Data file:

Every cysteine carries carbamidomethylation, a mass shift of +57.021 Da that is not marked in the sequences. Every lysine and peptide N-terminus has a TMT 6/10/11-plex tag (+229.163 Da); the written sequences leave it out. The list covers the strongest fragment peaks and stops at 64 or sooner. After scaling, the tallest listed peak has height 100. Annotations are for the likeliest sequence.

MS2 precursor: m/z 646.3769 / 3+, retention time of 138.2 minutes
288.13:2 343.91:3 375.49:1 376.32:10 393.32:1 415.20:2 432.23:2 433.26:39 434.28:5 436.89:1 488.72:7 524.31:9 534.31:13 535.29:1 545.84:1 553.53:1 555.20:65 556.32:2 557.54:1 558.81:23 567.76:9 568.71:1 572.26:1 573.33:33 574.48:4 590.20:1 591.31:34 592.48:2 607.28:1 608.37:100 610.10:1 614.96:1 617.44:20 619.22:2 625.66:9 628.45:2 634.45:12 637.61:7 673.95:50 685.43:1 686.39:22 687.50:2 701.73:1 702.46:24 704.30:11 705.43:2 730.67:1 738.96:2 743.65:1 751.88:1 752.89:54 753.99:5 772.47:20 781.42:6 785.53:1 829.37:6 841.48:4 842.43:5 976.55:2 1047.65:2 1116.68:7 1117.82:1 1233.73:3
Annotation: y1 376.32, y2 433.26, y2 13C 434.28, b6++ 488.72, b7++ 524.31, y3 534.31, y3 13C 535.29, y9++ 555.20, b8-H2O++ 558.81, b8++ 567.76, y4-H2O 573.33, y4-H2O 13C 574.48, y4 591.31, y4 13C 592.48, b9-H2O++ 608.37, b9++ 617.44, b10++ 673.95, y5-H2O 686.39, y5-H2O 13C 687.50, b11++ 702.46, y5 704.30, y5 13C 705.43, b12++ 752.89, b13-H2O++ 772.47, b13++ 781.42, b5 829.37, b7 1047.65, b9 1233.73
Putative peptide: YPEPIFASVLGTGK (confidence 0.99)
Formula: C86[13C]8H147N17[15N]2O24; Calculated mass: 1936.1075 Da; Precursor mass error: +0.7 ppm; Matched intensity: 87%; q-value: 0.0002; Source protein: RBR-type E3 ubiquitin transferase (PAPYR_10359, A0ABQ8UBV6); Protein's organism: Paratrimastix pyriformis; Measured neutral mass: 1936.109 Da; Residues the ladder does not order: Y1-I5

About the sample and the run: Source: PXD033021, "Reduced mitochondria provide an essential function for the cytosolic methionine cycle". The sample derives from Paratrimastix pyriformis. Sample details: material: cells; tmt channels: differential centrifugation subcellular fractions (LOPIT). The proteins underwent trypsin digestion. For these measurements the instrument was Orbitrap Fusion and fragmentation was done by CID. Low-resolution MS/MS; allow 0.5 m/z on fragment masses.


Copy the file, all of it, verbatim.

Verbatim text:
Every cysteine carries carbamidomethylation, a mass shift of +57.021 Da that is not marked in the sequences. Every lysine and peptide N-terminus has a TMT 6/10/11-plex tag (+229.163 Da); the written sequences leave it out. The list covers the strongest fragment peaks and stops at 64 or sooner. After scaling, the tallest listed peak has height 100. Annotations are for the likeliest sequence.

MS2 precursor: m/z 646.3769 / 3+, retention time of 138.2 minutes
288.13:2 343.91:3 375.49:1 376.32:10 393.32:1 415.20:2 432.23:2 433.26:39 434.28:5 436.89:1 488.72:7 524.31:9 534.31:13 535.29:1 545.84:1 553.53:1 555.20:65 556.32:2 557.54:1 558.81:23 567.76:9 568.71:1 572.26:1 573.33:33 574.48:4 590.20:1 591.31:34 592.48:2 607.28:1 608.37:100 610.10:1 614.96:1 617.44:20 619.22:2 625.66:9 628.45:2 634.45:12 637.61:7 673.95:50 685.43:1 686.39:22 687.50:2 701.73:1 702.46:24 704.30:11 705.43:2 730.67:1 738.96:2 743.65:1 751.88:1 752.89:54 753.99:5 772.47:20 781.42:6 785.53:1 829.37:6 841.48:4 842.43:5 976.55:2 1047.65:2 1116.68:7 1117.82:1 1233.73:3
Annotation: y1 376.32, y2 433.26, y2 13C 434.28, b6++ 488.72, b7++ 524.31, y3 534.31, y3 13C 535.29, y9++ 555.20, b8-H2O++ 558.81, b8++ 567.76, y4-H2O 573.33, y4-H2O 13C 574.48, y4 591.31, y4 13C 592.48, b9-H2O++ 608.37, b9++ 617.44, b10++ 673.95, y5-H2O 686.39, y5-H2O 13C 687.50, b11++ 702.46, y5 704.30, y5 13C 705.43, b12++ 752.89, b13-H2O++ 772.47, b13++ 781.42, b5 829.37, b7 1047.65, b9 1233.73
Putative peptide: YPEPIFASVLGTGK (confidence 0.99)
Formula: C86[13C]8H147N17[15N]2O24; Calculated mass: 1936.1075 Da; Precursor mass error: +0.7 ppm; Matched intensity: 87%; q-value: 0.0002; Source protein: RBR-type E3 ubiquitin transferase (PAPYR_10359, A0ABQ8UBV6); Protein's organism: Paratrimastix pyriformis; Measured neutral mass: 1936.109 Da; Residues the ladder does not order: Y1-I5

About the sample and the run: Source: PXD033021, "Reduced mitochondria provide an essential function for the cytosolic methionine cycle". The sample derives from Paratrimastix pyriformis. Sample details: material: cells; tmt channels: differential centrifugation subcellular fractions (LOPIT). The proteins underwent trypsin digestion. For these measurements the instrument was Orbitrap Fusion and fragmentation was done by CID. Low-resolution MS/MS; allow 0.5 m/z on fragment masses.